In conjunction with our popular February Online Auction of Works on Paper, Prints & Books, Cowley Abbott is delighted to present a special second session auction offering a selection of works from the Archives of Sampson-Matthews Ltd., which includes a variety of rare silkscreens from the Sampson-Matthews Silkscreen Project.
A niche collecting market within Canadian art, Sampson-Matthews silkscreens are bold and iconic images of the Canadian landscape and regional ways of life. Produced with high quality oil pigments, the silkscreens have stood the test of time. The vibrant colour and drama of these artworks, created by leading historical Canadian artists, provides an excellent opportunity for collectors to build their collection with the commanding imagery of Sampson-Matthews.
A lion in the printmaking industry, Sampson-Matthews was founded by Ernest Sampson, a pioneer of silkscreen printing in Canada, and Charles Matthews. The firm was a frequent stop for many artists working in the graphic arts and printmaking realms of art. Celebrated Canadian artists, such as A.Y. Jackson, A.J. Casson, and Franklin Carmichael all collaborated with the firm.
One of the largest art projects in Canadian art history, the Sampson-Matthews Silkscreen Project was a defining moment in establishing the concept of ‘Canadian Art’ and a massive morale booster during the Second World War. As Joyce Zemans writes, this project was “largely responsible for shaping our notion of Canadian art and Canadian identity” (Zemans, 7). The pre-eminent printmaking firm in Canada, Sampson-Matthews Ltd., was the natural choice for a national art project.
Spearheaded by A.Y. Jackson in 1942, the project was designed primarily for military use and evolved into an educational program with the goal to make Canadian art accessible. Moreover, the project was designed to promote a national identity, as Canada was still a young country. As a war-artist during the First World War, Jackson saw first-hand not only the horrors of war, but the way in which the military was inextricably linked to national and cultural identity.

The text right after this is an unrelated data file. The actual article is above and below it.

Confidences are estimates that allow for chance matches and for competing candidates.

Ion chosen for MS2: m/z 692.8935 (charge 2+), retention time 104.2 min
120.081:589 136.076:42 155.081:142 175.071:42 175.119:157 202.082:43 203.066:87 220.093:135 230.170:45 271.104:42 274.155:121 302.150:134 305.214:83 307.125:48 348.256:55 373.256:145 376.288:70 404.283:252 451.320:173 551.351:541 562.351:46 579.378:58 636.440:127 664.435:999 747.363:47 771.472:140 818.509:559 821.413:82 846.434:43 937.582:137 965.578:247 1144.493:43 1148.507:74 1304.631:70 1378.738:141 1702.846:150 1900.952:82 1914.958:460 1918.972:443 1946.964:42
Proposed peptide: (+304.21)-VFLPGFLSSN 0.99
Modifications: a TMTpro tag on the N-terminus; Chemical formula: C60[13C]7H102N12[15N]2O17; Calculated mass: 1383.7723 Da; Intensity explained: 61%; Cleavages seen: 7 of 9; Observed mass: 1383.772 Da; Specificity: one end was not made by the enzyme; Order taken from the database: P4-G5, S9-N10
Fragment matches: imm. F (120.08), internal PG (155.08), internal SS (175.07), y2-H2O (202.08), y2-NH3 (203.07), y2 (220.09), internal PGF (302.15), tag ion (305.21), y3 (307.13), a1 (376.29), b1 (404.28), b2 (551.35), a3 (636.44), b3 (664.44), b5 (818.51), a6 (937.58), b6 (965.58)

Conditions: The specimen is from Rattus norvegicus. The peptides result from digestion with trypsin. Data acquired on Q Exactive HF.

Jackson proposed that this project be targeted for military distribution to bases across Canada and throughout the world, eventually to expand into schools and social clubs. Over the course of the 30-year project, 118 images were produced by Sampson-Matthews, thirty-six of which were part of the wartime series. Thirty-six prints were produced after the Second World War in partnership with the National Gallery of Canada, and an additional fifteen images were produced with Sampson-Matthews after the National Gallery of Canada ceased their partnership in 1955. All of the prints were designed with between ten to twenty oil-based colours and to reflect Canadian life and the landscape, with geographic representation from across the country.
Jackson, understanding the harsh realities for artists during periods of war and the limited opportunities for sustainable work, sought to involve both young and established artists in the project, as a way to promote their work and create jobs. In late 1943, the first series of twenty-five works were completed in a large format, measuring 30 x 40 inches. A smaller size was later produced for certain images to offer economical options for the public.